Nina Stone

Title: Silent no More: Melbourne child survivors of the holocaust
Author: Nina Stone
Publisher: Child Survivors of the Holocaust
Place of publication: Melbourne
Year of Publication: 1999
Location of Book: Makor Jewish Community Library, Melbourne
Cities/town/camps: Belgium: Brussels, France: Gembloux, Paris, Drancy, Hungary: Budapest, Holland: Amsterdam, Utrecht, Poland: Krakow, Luboml, Lwow, WarsawLodz, Lublin, Auschwitz-BirkenauGermany: Peterswaldau, Buchenwald, Czechoslovakia: Brezno, Sered, Uncertain: Gerarsdorf
Note: those cities/towns/camps underlined are those which are most central to the narrative

Silent No More is an anthology of different stories told by child survivors of the Holocaust. A child survivor is defined as someone 16 years or under at the conclusion of World War II. The book is separated into individual recollections, each under its own heading. Over 50 survivors contributed to the anthology. Accounts vary in length from half a page to four pages. The first 120 pages consist of poems, paintings and vivid personal recollections of survivors; 10 pages deal with personal accounts of life in Europe after liberation; 15 pages are devoted to the legacy of war. In 1993, editor Nina Stone organised a conference encouraging survivors to speak of their experiences. She aimed to have the experiences written down and gathered into a historical document. For five years, child survivors met and told their stories verbally, and by 1998 these stories of the heart were all written down to be documented together. Some of the stories were written before this meeting, yet for many, this was the first time they had re-lived and documented their experiences of the Holocaust, some fifty years after liberation. The book was eventually published in 1999 by Child Survivors of the Holocaust .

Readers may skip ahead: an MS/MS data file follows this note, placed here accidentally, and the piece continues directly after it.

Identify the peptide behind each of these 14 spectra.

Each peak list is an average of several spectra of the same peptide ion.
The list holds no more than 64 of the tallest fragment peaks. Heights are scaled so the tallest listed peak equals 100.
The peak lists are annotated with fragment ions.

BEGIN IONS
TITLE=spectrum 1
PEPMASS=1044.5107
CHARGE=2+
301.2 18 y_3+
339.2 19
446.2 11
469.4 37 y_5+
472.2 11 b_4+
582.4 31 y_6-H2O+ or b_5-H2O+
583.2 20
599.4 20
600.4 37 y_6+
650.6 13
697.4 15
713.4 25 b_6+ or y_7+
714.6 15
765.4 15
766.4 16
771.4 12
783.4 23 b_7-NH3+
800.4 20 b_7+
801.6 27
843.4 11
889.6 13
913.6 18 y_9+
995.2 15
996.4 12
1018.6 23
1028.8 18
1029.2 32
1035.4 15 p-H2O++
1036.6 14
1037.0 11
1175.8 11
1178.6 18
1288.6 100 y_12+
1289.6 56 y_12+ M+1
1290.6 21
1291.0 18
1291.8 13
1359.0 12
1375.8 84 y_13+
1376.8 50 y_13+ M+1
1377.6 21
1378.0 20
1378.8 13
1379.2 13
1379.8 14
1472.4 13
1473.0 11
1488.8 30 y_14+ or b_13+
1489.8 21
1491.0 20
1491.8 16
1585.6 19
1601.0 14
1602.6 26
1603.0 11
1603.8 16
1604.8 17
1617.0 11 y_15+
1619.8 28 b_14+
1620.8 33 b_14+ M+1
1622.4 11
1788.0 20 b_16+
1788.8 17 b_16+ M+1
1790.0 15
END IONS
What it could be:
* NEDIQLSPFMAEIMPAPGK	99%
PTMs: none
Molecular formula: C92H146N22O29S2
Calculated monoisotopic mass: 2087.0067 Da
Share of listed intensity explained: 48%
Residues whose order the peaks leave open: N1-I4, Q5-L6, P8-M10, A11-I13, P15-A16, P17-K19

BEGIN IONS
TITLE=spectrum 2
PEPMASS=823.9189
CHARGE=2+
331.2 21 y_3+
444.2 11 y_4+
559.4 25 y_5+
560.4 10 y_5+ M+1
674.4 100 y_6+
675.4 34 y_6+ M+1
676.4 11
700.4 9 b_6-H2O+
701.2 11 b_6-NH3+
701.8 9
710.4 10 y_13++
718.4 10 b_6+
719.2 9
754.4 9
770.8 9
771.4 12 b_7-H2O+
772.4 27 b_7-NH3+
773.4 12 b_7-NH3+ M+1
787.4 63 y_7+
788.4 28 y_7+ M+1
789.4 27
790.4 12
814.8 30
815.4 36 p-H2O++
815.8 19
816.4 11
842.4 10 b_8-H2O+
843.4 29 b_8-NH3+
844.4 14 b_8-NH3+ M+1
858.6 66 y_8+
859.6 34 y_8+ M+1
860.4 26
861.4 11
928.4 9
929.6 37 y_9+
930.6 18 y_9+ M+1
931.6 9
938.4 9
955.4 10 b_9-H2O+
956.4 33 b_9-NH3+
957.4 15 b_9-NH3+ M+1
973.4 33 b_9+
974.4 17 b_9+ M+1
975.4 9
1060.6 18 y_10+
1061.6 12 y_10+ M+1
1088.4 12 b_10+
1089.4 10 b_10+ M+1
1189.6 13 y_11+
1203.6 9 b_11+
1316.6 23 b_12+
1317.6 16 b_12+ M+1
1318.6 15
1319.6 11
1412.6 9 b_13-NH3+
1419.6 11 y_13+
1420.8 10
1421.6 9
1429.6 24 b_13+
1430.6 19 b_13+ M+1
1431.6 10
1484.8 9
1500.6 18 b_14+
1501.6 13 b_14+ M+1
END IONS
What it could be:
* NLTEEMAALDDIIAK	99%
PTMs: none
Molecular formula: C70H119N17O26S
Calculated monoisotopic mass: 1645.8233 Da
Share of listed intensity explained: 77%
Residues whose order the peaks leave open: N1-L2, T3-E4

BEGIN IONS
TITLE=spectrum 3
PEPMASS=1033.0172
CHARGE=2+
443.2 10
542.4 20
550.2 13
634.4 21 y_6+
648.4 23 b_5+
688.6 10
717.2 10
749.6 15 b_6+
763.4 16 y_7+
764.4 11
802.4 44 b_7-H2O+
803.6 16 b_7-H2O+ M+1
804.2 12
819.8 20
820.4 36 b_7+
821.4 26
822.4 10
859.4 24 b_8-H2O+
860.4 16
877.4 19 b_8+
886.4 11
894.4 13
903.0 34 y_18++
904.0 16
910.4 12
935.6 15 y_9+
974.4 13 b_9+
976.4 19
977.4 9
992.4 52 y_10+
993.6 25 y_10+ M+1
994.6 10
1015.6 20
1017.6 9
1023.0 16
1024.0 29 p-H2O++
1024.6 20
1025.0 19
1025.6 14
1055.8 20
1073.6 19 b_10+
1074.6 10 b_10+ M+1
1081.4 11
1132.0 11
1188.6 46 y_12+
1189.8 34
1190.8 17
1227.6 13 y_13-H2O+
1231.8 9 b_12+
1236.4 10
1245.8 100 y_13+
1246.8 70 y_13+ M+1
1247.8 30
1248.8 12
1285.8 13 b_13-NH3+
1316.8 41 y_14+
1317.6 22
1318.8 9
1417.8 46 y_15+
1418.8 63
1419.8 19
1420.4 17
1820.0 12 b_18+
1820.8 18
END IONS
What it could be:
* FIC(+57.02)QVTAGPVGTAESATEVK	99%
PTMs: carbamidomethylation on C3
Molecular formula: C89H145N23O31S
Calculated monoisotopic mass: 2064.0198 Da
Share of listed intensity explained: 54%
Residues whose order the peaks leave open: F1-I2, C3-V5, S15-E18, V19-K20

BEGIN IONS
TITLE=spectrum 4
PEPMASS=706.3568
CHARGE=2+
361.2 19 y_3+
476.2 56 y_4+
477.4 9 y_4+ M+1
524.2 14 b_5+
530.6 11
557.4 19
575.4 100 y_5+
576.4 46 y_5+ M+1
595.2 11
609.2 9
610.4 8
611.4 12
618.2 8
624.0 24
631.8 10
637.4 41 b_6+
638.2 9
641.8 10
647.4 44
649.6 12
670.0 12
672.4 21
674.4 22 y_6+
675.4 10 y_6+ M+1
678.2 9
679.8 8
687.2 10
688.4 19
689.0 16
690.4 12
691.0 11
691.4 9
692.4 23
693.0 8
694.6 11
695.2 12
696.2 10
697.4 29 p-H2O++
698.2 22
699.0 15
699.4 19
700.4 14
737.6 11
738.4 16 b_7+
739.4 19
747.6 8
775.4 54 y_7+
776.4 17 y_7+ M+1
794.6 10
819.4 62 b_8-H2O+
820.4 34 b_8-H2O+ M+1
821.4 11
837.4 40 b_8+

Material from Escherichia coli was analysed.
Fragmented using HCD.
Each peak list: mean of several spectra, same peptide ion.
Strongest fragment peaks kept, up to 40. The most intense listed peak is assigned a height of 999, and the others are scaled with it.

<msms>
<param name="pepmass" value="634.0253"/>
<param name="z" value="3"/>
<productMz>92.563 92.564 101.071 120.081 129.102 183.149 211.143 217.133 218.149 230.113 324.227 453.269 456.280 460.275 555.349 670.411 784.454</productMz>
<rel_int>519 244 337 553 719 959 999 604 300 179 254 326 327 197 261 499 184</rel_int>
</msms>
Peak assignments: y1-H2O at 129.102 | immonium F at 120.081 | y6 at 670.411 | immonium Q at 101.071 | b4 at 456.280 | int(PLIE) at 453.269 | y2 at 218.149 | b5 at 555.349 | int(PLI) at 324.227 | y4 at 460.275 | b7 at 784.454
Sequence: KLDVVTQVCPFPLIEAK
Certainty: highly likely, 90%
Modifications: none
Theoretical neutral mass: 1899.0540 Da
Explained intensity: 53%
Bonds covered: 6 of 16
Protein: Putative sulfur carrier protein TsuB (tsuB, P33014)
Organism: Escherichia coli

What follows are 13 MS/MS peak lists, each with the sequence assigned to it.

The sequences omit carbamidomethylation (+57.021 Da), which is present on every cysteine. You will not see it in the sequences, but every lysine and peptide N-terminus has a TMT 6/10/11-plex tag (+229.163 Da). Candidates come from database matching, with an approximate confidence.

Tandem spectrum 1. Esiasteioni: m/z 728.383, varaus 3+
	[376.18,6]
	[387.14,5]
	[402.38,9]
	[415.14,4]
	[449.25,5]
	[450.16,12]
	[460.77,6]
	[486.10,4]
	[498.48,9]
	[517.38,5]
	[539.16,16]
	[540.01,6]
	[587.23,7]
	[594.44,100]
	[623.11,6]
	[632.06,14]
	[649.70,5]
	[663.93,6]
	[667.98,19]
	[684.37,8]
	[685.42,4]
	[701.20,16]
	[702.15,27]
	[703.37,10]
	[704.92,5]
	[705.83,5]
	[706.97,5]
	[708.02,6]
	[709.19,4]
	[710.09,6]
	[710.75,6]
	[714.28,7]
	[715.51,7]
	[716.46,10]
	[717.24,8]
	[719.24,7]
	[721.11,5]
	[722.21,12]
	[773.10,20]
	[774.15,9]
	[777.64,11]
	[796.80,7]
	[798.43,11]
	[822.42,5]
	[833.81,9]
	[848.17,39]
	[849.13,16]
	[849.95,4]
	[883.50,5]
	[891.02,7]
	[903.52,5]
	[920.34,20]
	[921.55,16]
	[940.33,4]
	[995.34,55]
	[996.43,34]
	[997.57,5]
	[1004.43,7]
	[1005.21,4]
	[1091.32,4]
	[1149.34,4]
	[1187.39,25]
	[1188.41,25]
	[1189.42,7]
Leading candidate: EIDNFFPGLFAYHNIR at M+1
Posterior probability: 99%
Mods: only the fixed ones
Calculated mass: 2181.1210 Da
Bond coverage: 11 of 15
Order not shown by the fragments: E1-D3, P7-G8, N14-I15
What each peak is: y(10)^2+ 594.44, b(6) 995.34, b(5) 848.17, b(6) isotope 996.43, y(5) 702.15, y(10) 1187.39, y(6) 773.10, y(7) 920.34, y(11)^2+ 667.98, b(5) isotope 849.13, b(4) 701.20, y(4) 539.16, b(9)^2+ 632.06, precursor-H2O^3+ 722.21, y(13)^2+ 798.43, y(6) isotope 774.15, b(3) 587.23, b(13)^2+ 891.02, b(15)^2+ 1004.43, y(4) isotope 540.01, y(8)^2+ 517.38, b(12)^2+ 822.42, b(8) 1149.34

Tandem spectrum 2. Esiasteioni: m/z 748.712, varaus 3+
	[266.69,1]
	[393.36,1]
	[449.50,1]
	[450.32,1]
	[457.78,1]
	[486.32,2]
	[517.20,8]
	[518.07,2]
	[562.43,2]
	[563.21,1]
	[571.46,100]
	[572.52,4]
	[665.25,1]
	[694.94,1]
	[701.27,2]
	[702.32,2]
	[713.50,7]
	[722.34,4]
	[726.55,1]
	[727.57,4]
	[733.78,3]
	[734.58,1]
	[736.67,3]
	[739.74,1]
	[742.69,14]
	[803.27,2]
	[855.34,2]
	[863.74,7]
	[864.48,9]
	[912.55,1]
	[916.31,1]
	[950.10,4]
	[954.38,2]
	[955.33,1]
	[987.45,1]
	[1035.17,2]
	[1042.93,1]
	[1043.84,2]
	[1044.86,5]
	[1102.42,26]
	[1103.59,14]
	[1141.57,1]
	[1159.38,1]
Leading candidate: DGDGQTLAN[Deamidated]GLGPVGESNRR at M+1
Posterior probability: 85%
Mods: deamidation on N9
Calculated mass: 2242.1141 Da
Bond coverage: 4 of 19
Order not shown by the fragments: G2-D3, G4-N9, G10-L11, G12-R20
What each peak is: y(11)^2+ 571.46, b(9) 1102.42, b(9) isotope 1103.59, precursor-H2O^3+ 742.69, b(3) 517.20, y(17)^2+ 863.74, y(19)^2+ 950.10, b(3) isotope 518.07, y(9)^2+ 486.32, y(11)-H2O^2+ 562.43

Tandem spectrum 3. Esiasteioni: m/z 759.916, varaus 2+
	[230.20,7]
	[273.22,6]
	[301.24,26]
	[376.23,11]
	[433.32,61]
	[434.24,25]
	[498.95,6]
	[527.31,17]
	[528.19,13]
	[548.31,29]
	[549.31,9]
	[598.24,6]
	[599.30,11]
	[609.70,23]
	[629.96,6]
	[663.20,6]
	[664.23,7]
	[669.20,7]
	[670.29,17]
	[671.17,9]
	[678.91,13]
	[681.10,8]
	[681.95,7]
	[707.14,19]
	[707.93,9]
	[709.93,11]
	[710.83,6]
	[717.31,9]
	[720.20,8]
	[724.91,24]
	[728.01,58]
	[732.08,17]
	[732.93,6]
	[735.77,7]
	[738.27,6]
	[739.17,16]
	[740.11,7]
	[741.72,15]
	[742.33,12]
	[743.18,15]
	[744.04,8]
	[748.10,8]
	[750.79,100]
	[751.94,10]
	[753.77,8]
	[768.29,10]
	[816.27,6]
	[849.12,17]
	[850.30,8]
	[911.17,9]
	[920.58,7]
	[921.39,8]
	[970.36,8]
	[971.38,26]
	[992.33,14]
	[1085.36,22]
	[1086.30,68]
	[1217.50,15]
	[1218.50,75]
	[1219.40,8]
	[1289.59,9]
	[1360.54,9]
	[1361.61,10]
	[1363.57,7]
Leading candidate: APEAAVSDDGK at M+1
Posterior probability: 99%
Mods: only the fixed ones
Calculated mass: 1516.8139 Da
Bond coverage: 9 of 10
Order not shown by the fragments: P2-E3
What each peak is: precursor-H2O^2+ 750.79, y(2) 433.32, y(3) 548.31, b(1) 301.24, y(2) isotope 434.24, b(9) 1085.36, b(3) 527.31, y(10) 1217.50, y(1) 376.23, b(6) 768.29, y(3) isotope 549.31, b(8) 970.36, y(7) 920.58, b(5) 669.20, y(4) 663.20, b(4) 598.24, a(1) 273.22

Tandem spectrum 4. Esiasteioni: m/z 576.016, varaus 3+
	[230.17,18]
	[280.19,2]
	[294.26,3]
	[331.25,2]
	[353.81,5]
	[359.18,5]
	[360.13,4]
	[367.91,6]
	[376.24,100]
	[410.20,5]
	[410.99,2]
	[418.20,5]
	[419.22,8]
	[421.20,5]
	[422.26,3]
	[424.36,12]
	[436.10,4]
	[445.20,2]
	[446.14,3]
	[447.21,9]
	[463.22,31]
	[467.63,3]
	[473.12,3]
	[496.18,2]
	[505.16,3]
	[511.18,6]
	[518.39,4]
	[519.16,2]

The book recounts a number of diverse and unique stories, each revealing a different time, place, and personal experience. The editor of the book, Nina Stone, is a member of the Melbourne Child Survivors of the Holocaust, a discussion group that meets monthly, arranging seminars and publications on survivor-related issues. Nina was determined to publish a book devoted to the formerly silent voices of child survivors of the Holocaust. Growing up in that period, the child survivors had suffered through many atrocities, yet had not been old enough to fully understand them. Nina Stone was born in Nowy Sacz, Poland in 1935. She narrowly escaped death many times, including when her train, which was travelling towards the killing fields in Romania, returned back to Budapest, the only train to do so. She later discovered that this was due to the heroism of Raoul Wallenberg.

Silent No More explores a number of different experiences and issues of the Holocaust. A range of elements have been included, from the first stages of the Holocaust, when Jews were forced to live in ghettos, to subsequent stages when extermination centres were established, up until liberation. The writers’ experiences range from horrors such as physical abuse and starvation, to being the only ones to survive from large families, with no relatives and nowhere to go. One child survivor recalls how she escaped a concentration camp in Slovakia by being trapped inside a small wooden crate, to be smuggled out to a safe destination (Giselle Vadas, pp73-74). Another survivor was made to eat potatoes until he vomited, as punishment for stealing an SA guard’s dinner (Gary Gray, pp50-53). A number of survivors recall wondering with childhood innocence, “will it hurt when they shoot us?”

The stories are moving, often disturbing. The graphic personal memories of what children saw and endured during the war have been recorded with simplicity and clarity. Many of the stories are accompanied by photographs of the authors when were still children. Short and sharp, the stories in Silence No More provide a poignant portrait of tragic period of innocence lost.